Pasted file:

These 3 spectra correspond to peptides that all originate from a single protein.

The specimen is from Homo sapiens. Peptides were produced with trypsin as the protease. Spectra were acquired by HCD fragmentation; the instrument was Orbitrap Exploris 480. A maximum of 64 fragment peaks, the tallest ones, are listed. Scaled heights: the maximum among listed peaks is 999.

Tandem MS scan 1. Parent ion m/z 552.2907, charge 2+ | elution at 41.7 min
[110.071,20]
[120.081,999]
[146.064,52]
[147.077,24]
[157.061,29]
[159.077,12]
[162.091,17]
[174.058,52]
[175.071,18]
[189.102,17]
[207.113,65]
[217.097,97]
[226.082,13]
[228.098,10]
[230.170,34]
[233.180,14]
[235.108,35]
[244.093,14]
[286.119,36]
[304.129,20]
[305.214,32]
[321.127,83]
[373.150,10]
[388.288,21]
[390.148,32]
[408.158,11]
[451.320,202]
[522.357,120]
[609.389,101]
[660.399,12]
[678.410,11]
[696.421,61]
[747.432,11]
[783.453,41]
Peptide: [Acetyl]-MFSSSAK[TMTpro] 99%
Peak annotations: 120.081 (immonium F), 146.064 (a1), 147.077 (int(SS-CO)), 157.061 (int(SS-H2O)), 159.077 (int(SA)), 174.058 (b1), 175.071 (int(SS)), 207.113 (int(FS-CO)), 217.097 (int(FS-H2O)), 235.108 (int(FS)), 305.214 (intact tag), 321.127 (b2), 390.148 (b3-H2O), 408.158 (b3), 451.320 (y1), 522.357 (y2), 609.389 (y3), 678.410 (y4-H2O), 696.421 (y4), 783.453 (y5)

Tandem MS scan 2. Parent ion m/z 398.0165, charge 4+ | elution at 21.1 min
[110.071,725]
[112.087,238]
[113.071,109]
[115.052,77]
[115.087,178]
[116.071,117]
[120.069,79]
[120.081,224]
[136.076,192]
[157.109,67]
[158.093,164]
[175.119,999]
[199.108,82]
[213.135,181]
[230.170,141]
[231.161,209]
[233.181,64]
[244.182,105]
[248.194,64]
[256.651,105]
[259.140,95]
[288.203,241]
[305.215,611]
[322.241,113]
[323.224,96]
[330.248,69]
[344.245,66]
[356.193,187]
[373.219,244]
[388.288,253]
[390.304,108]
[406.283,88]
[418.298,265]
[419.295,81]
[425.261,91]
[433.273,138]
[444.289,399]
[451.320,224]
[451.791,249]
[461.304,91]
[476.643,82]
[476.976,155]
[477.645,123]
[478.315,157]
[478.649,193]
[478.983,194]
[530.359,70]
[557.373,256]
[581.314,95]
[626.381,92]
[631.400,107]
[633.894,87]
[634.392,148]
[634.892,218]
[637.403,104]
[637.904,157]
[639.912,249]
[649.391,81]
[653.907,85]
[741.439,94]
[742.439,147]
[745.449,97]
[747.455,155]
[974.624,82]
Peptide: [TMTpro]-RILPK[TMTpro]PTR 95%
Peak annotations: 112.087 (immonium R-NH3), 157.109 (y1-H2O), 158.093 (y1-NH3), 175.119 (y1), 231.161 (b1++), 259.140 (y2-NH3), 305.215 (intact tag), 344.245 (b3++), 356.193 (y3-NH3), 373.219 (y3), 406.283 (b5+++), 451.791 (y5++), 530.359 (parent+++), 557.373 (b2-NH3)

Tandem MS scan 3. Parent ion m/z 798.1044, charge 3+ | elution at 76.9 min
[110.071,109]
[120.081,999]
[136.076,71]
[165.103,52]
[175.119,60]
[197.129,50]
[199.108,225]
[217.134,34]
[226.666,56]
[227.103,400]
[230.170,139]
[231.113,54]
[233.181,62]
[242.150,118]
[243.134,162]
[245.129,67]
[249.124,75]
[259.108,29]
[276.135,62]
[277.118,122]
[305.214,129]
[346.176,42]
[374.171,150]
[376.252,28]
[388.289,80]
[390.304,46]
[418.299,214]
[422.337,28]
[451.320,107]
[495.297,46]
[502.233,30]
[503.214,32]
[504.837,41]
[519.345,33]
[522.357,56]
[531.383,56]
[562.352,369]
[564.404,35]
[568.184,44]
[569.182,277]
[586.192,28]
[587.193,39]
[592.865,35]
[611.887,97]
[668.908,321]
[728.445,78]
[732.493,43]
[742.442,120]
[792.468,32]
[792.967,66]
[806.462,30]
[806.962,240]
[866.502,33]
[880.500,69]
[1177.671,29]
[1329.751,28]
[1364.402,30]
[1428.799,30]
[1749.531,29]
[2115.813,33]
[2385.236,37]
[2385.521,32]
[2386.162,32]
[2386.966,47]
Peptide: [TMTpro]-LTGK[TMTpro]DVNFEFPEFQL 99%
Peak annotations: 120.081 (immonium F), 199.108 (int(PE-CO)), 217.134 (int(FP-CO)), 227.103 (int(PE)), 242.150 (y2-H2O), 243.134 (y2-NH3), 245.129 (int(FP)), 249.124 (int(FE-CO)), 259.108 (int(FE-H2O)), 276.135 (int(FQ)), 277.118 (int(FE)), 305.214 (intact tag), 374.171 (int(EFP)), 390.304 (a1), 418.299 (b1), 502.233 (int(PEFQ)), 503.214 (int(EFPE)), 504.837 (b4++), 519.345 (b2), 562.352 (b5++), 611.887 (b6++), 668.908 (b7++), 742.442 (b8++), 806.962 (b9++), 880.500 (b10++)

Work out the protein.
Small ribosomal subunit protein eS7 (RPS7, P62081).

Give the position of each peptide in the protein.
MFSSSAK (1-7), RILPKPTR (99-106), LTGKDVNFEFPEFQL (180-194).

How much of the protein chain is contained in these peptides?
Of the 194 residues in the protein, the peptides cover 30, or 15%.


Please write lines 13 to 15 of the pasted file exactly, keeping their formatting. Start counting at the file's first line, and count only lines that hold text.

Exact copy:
[189.102,17]
[207.113,65]
[217.097,97]